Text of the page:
The Identification Division Of The Fbi
The FBI Identification Division was established in 1924 when the
records of the National Bureau of Criminal Investigation and the
Leavenworth Penitentiary Bureau were consolidated in Washington, D.C.
The original collection of only 810,000 fingerprint cards has expanded
into many millions. The establishment of the FBI Identification
Division resulted from the fact that police officials of the Nation
saw the need for a
entralized pooling of all fingerprint cards and
all arrest records.
The Federal Bureau of Investigation offers identification service free
of charge for official use to all law enforcement agencies in this
country and to foreign law enforcement agencies which cooperate in the
International Exchange of Identification Data. Through this
centralization of records it is now possible for an officer to have
available a positive source of information relative to the past
activities of an individual in his custody. It is the Bureau's present
policy to give preferred attention to all arrest fingerprint cards
since it is realized that speed is essential in this service.
In order that the FBI Identification Division can provide maximum
service to all law enforcement agencies, it is essential that standard
fingerprint cards and other forms furnished by the FBI be utilized.
Fingerprints must be clear and distinct and complete name and
descriptive data required on the form should be furnished in all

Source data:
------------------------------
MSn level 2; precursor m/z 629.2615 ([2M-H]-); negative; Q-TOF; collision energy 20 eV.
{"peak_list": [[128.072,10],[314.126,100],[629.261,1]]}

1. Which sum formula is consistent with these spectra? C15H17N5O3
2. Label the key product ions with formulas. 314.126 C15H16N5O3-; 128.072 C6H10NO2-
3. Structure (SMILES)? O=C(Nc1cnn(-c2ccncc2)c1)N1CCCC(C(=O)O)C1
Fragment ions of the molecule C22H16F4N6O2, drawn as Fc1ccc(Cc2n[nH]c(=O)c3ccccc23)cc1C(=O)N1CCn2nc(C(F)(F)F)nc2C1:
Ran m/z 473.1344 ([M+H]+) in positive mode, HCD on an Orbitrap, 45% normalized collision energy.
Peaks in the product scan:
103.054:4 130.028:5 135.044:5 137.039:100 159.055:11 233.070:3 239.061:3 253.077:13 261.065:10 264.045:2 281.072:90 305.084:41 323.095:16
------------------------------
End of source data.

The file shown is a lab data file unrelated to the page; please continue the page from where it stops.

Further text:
instances. Fingerprints should be submitted promptly since delay might
result in release of a fugitive prior to notification to the law
enforcement agency seeking his apprehension.
When it is known to a law enforcement agency that a subject under
arrest is an employee of the U.S. Government or a member of the Armed
Forces, a notation should be placed in the space for occupation on
the front of the fingerprint card. Data such as location of agency or
military post of assignment may be added beside the space reserved for
the photograph on the reverse side of the card.
Many instances have been observed where an individual is fingerprinted
by more than one law enforcement agency for the same arrest. This
duplicate submission of fingerprints can be eliminated by placing a
notation on the first set of fingerprints sent to the FBI requesting
copies of the record for other interested law enforcement agencies,
thereby eliminating submission of fingerprints by the latter agencies.
If a photograph is available at the time fingerprints are submitted to
the FBI Identification Division, it should be identified on the
reverse side with the individual's complete name, name of the
department submitting, the department's number, and it should be
securely pasted in the space provided on the fingerprint card. If a
photograph is to be submitted at a later date, it should be held until
the identification record or no record reply from the FBI is
received in order that FBI number or fingerprint classification can be
added to the reverse side of the photograph for assistance of the
Identification Division in relating it to the proper record.
The FBI number, if known, and any request for special handling, such
as collect wire or telephone reply, should be indicated on the
fingerprint card in the appropriate space. Such notations eliminate